Reviewed by Steve Wentz, Joe Schneider, and Brandon Turman // Photos by Shawn Spomer and Brandon Turman
For 2013, Norco has eliminated the 26-inch version of the Range in favor of a new 650B "Killer B" version. Yes, you read that right, another victim of the big wheel. They didn't do it to spite the 26-inch lovers among us, though. The reasoning behind the switch, according to Norco, was simply in the pursuit of making the best all-mountain bike. In their eyes the way to do that just happened to be with the 650B wheel size, so they rolled with it. The end result is this beauty - a 160mm travel do-it-all shred sled. It comes in three price Read More »
Reviewed by Steve Wentz, Joe Schneider, and Brandon Turman // Photos by Shawn Spomer and Brandon Turman
For 2013, Norco has eliminated the 26-inch version of the Range in favor of a new 650B "Killer B" version. Yes, you read that right, another victim of the big wheel. They didn't do it to spite the 26-inch lovers among us, though. The reasoning behind the switch, according to Norco, was simply in the pursuit of making the best all-mountain bike. In their eyes the way to do that just happened to be with the 650B wheel size, so they rolled with it. The end result is this beauty - a 160mm travel do-it-all shred sled. It comes in three price points, and we opted to give the mid-range Killer B-2 a go during our 2013 Test Sessions.
Range Killer B-2 Highlights
- Hydroformed 6061 aluminum frame
- 650B (~27.5-inch) wheels
- 160mm (6.3-inches) of rear wheel travel
- Tapered headtube
- 66.5-degree head angle
- 72.5-degree actual seat tube angle
- 344mm (13.5-inch) bottom bracket height
- 427mm (16.8-inch) chainstays (size medium)
- Removable ISCG05 chainguide tabs
- 12x142 thru-axle rear end
- Measured weight (size medium, no pedals): 31-pounds, 13-ounces (14.42kg)
- MSRP $3800 USD
Norco has been in the game for a long time, and during that time they've developed some pretty interesting frame technologies. The Range takes advantage of many of those, starting with "Gravity Tune" - a unique way of sizing frames. Consistent with the Aurum, Norco's premier DH bike, the front and rear end grow proportionally with each size. This is said to give the bike a similar feel across the entire size range because it takes into account rider height in relation to frame dimensions. They do this by using a slightly modified front triangle for each size.
Even with larger wheels, the chainstays on a medium come in at 427mm (16.8-inches) - that's pretty short. To keep the rear end as short as possible, the Range uses a direct-mount front derailleur which gives a little extra room for wheel clearance. The seattube also has a slight bend to it, but not so much that it's an eyesore.
Rear suspension duties are handled by Norco's "Advanced Ride Technology," or A.R.T. for short. Depending on the type of bike, Norco tweaks pivot placement to optimize the suspension and ride characteristics for the intended use. In the case of the Range, which was clearly intended to strike a balance between downhill prowess and pedal-ability, the bike benefits from a rearward axle path for square-edge bump compliance and a progressive leverage curve.
In the name of stiffness, the bike's 160mm of rear travel is actuated by a one-piece Holloform link. Combined with a Syntace X-12 rear axle, asymmetrical stays, tapered headtube, and hydroformed tubeset, the bike is stiff in all the right places. Also new for 2013 is "360-Lock" hardware, located in the two main pivots, which uses a conical clamp to distribute forces on the bearings, extending bearing life over traditional designs big time.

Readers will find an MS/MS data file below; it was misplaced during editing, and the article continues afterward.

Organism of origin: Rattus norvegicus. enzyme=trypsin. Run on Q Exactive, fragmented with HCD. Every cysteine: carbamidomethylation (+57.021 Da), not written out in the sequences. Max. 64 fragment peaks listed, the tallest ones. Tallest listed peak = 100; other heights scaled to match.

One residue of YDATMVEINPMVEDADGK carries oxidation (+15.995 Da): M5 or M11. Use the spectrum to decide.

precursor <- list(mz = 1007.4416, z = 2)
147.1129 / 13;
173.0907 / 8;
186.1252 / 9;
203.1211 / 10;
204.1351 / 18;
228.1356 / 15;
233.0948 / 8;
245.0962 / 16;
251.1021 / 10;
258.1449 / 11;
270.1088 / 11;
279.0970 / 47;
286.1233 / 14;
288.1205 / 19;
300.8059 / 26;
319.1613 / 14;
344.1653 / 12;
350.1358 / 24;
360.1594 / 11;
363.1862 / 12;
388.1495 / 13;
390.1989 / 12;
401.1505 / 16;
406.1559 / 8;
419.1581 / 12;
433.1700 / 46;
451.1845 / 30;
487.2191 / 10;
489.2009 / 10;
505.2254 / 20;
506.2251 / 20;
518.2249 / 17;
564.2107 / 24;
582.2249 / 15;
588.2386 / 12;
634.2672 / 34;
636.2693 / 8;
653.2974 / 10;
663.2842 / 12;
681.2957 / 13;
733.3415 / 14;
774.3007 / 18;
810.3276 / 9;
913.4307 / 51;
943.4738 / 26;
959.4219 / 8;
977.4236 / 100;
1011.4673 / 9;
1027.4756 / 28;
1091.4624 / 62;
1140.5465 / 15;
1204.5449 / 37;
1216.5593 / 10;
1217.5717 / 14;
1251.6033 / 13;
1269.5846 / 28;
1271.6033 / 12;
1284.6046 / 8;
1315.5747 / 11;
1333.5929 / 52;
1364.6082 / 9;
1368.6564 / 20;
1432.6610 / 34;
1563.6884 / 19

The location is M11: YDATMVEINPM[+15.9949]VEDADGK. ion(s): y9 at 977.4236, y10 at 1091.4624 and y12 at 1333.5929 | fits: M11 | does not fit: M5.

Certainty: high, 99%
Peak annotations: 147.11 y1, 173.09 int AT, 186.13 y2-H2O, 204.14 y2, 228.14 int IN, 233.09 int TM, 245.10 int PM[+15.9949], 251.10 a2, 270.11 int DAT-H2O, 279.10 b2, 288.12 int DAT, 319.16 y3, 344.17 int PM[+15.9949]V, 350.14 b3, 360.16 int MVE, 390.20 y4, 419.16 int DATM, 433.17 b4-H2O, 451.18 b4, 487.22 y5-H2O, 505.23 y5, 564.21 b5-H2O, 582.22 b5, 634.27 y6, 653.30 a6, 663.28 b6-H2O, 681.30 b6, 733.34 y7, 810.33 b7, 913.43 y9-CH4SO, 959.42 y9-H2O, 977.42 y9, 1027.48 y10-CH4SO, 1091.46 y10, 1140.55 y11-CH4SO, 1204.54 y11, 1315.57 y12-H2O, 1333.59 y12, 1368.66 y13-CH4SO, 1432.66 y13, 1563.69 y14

Several small details indicate that a considerable amount of time went into designing the frame. The brake-side dropout is a stout one-piece design that incorporates the brake post-mounts, axle slot, and chainstay pivot. Nearby, the rear-most pivot uses a 'clevisless' design, allowing Norco to mount pivot hardware directly into the tubing, eliminating weight and creating a stronger interface. Other nuances include some gorgeous anodized hardware, a spare Syntace derailleur hanger bolt near the BB area, removable ISCG05 tabs, custom cable routing clamps near the headtube, and a seatpost clamp with a slick dropper post cable guide. Even the welds have been given some attention - "smooth" double pass welding is said to make for a stronger bond, plus it looks good.
On The Trail
All told, the Range looks incredible out of the box, but how does it ride? Steve, Brandon, and Joe spent a good deal of time with it on four trails to find out. First, Joe and Brandon tested the merits of the larger wheels on the rocky Grafton Mesa Trail in Southern Utah, where most rocks resemble square-edged lunch boxes instead of round boulders. Later, Steve and Brandon rallied it on the moon-like terrain of Boulder City, Nevada.
With the seatpost up to full extension, the cockpit was roomy, comfortable, and familiar. The bars were a good width, the short stem length was appropriate for the bike's purpose, and the top tube length felt just right. We'd say the bike erred on the side of comfort over efficiency. While the front end was definitely on the higher end of the spectrum, the length of the top tube eliminated the "circus bike" feeling. It just felt slightly taller than most up front.
Pointed downhill, the Range came alive. We felt instantly at home descending on the bike, and would even consider it for use on long, mellow downhill courses because we found it to be an incredibly capable descender. Once you got moving at a good pace, it became very playful, stable, and responsive to inputs, both side-to-side and jumping. At slow speeds the bike did have a slightly awkward, twitchy feel, but luckily getting up to speed and maintaining it was easy to do. Aided by the additional "trail" factor provided by the larger wheels, the 66.5-degree head angle seemed slacker than it was.